Manual calculation of standardized effects
It is useful to understand how PROC GLMSELECT computes the standardized estimates. In short, it uses the columns of the design matrix as if all columns correspond to continuous variables. You can reproduce the standardized estimates by doing the following:
- Output the design matrix, including dummy variables for the classification effects. I performed this step in the previous call to PROC GLMSELECT. The design matrix is stored in the GLSDesign data set.
- Use PROC STDIZE to standardize the explanatory variables, including the dummy variables. If you want to get the same results as PROC GLMSELECT, you must also standardize the response variable.
- Use PROC REG to compute the regression estimates for the standardized columns.
In SAS, you can use the following statements to carry out these steps:
/* Step 1: Use the OUTDESIGN= option in PROC GLMSELECT to output the design matrix. */ /* Step 2: Use PROC STDIZE to standardize the explanatory variables, including the dummy variables. */ proc stdize data=GLSDesign out=CarsStd method=std OPREFIX SPREFIX=Std; var MPG_city Horsepower Origin_Asia Origin_Europe Origin_USA; run; /* Step 3: Use PROC REG to compute the parameter estimates for the (standardized) variables. */ options nolabel; /* suppress labels: blogs.sas.com/content/iml/2012/08/13/suppress-variable-labels-in-sas-procedures.html */ proc reg data=CarsStd plots=none; Stdize: model StdMPG_city = StdHorsepower StdOrigin_Asia StdOrigin_Europe StdOrigin_USA / CLB; /* use NOINT to get Int=0 */ ods select ParameterEstimates; quit;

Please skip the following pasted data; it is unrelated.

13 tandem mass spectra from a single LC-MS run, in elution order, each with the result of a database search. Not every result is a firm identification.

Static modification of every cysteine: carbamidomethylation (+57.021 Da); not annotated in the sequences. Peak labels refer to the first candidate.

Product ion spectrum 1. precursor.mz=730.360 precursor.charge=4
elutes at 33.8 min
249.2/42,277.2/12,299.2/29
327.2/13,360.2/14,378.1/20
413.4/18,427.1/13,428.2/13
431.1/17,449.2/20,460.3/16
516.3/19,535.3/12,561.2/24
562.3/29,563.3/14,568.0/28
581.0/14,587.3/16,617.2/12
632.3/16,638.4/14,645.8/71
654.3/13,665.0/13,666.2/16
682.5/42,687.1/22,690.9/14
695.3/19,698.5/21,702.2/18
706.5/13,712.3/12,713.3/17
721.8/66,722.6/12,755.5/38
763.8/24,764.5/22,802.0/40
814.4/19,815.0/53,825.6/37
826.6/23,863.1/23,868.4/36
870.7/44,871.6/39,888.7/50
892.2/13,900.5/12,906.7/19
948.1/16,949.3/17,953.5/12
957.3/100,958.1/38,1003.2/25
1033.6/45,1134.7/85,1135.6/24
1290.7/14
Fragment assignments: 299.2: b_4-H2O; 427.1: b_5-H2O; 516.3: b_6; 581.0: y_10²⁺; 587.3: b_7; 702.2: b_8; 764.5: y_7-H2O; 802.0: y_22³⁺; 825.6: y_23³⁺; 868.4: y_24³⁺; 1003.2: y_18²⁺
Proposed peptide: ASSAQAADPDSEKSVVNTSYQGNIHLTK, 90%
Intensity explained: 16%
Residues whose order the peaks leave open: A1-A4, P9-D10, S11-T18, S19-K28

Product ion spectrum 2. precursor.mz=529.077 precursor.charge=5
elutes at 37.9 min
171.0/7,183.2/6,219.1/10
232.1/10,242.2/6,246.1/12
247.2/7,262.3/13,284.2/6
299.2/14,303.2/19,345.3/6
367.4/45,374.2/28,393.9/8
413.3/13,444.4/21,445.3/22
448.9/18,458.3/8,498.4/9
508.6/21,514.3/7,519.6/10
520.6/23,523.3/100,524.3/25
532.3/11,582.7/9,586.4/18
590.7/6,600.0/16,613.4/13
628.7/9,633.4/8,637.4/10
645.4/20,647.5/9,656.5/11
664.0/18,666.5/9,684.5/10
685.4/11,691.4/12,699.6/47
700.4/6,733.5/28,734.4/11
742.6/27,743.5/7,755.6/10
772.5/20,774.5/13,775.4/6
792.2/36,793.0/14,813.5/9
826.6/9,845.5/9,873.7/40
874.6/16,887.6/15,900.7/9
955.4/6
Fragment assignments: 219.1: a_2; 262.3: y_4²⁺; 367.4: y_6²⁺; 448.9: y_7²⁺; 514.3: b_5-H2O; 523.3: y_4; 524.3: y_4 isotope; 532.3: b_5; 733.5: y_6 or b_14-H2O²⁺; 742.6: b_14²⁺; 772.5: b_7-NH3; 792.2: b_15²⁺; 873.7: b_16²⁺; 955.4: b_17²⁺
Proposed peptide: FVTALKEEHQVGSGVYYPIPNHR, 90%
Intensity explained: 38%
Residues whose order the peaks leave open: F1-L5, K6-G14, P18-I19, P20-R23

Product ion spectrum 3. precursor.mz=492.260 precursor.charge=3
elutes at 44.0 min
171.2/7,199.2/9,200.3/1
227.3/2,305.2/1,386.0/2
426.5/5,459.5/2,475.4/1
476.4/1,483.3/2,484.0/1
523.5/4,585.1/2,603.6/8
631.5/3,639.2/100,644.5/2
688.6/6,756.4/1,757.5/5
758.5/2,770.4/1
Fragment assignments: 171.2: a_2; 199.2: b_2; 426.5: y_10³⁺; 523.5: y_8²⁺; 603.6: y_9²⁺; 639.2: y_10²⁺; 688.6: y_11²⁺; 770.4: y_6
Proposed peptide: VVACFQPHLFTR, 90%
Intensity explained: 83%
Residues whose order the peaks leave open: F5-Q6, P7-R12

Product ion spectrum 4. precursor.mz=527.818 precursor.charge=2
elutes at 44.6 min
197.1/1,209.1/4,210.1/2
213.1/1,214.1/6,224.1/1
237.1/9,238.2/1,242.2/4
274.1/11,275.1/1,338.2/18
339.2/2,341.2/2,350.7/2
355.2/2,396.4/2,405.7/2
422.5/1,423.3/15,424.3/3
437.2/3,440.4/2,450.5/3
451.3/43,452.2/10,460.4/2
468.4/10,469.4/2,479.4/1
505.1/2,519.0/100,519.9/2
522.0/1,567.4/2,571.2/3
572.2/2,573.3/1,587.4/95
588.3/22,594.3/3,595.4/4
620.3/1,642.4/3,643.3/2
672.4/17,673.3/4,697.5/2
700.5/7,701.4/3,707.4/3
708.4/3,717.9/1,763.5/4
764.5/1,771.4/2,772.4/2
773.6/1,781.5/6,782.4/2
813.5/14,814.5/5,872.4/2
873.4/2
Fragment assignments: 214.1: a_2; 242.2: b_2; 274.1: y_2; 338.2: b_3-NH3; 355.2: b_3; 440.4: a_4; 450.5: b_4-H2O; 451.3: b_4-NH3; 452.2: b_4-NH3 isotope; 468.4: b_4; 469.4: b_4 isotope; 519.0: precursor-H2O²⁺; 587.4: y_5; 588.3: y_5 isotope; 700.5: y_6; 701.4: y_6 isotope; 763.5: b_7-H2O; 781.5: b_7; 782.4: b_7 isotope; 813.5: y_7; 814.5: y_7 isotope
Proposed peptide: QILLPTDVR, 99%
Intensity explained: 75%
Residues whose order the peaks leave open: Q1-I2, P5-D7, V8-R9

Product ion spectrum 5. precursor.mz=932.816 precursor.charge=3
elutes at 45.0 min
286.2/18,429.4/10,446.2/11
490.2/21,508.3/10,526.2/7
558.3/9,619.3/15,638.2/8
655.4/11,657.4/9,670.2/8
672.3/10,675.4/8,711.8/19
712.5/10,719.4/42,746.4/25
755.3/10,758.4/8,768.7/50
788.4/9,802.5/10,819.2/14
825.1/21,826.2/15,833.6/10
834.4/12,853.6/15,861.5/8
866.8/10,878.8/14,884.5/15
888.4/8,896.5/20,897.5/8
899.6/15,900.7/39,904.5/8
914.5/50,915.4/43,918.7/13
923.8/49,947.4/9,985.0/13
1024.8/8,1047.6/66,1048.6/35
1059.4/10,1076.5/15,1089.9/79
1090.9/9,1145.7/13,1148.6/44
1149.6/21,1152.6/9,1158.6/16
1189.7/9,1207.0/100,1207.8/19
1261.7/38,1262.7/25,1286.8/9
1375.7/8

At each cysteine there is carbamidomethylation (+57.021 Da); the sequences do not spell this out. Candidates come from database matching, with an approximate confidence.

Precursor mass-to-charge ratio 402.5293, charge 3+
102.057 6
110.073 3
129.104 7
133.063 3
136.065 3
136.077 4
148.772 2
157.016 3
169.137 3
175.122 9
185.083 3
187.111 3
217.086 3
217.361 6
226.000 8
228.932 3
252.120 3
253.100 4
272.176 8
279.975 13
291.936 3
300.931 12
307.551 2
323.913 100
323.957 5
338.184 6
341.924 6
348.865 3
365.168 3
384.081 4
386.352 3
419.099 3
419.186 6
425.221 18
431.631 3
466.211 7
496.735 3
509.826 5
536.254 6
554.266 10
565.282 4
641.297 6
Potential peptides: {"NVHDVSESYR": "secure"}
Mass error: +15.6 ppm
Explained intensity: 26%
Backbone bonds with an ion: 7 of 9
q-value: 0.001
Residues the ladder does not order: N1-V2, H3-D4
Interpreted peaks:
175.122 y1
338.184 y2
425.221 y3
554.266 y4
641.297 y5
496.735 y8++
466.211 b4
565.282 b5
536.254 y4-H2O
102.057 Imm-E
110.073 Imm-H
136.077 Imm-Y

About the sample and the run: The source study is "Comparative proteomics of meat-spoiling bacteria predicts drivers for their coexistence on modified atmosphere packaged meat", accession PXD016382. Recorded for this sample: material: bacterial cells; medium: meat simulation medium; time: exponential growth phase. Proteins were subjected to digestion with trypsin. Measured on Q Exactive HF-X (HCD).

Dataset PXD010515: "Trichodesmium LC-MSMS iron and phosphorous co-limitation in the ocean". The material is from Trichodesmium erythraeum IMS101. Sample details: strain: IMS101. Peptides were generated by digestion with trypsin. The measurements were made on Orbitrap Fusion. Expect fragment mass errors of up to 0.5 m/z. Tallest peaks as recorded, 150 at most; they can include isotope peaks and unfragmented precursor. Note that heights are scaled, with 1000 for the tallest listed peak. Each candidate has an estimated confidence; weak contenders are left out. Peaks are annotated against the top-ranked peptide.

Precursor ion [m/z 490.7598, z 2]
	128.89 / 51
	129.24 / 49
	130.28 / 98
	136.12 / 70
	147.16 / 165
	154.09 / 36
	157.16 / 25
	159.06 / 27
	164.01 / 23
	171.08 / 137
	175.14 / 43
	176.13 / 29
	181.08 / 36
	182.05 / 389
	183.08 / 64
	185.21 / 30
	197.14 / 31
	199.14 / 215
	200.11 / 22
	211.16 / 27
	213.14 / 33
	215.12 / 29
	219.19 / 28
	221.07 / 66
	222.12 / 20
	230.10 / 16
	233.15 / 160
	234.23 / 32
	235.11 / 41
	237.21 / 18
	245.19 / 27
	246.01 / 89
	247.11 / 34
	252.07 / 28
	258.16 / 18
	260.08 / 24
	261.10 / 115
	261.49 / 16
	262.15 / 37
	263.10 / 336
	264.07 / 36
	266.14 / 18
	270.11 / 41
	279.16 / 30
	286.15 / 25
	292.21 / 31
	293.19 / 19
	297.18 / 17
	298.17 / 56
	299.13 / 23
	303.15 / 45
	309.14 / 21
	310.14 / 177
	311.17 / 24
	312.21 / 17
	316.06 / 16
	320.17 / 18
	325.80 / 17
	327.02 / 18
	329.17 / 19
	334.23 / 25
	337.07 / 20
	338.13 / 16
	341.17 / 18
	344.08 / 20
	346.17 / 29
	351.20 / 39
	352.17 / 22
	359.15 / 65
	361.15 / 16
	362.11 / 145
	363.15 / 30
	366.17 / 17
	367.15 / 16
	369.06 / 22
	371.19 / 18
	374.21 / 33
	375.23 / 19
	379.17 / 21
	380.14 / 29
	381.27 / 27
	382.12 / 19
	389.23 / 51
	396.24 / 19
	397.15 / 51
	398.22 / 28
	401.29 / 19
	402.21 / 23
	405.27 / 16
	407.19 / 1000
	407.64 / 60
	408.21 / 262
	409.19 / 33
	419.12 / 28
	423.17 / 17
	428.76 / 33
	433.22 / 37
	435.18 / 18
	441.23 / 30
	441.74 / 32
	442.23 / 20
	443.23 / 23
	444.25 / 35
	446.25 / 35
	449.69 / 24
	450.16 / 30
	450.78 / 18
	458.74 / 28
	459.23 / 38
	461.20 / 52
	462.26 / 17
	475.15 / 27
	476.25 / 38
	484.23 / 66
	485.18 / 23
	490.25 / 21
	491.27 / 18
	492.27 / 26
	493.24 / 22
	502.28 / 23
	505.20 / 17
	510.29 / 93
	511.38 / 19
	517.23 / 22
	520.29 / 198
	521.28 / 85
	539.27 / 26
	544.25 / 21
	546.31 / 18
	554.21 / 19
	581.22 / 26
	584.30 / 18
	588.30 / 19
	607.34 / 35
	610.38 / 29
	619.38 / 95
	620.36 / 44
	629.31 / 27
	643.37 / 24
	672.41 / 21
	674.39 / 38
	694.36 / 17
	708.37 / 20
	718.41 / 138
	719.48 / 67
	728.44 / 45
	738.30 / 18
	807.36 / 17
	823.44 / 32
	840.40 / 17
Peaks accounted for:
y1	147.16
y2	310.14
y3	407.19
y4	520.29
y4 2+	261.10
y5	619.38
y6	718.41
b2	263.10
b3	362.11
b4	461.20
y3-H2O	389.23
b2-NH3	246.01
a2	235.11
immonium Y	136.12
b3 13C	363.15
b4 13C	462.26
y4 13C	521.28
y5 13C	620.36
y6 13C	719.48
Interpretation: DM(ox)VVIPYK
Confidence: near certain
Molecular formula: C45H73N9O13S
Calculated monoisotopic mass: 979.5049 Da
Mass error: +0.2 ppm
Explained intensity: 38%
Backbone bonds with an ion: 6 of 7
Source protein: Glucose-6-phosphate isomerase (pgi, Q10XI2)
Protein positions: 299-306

The output shows the standardized coefficients, as well as standard errors and confidence intervals for the standardized coefficients. As far as I know, this "manual" technique is the only way to get confidence intervals for standardized regression coefficients.
Because you know that the Intercept estimate is exactly 0, you can use the NOINT option to exclude the estimate for the Intercept. Similarly, you can exclude the dummy variable for the reference level (in this case, StdOrigin_USA) from the MODEL statement.
Interpretation of standardized coefficients for categorical variables
I'll be frank: If your goal is to obtain an interpretable regression model, I do not advocate standardizing categorical variables. When you standardize a variable, you are using the standard deviation of the data as the unit of scale. But a categorical variable does not have an intrinsic unit of scale. The role of a categorical variable in a regression model is to enable you to compare the effect of different levels of the variable on the response. For example, let C be a categorical variable with levels C1, C2, and C3. If you use the GLM parameterization with reference level C3, the estimate for C1 is the expected change in the response between the subjects with C=C1 as compared to the subjects with C=C3. Similarly, the estimate for C2 is the expected change in the response as compared to the subjects with C=C3. This interpretation is intrinsically linked to the fact that the design matrix contains three binary indicator columns (dummy variables) that correspond to the levels of the categorical variable.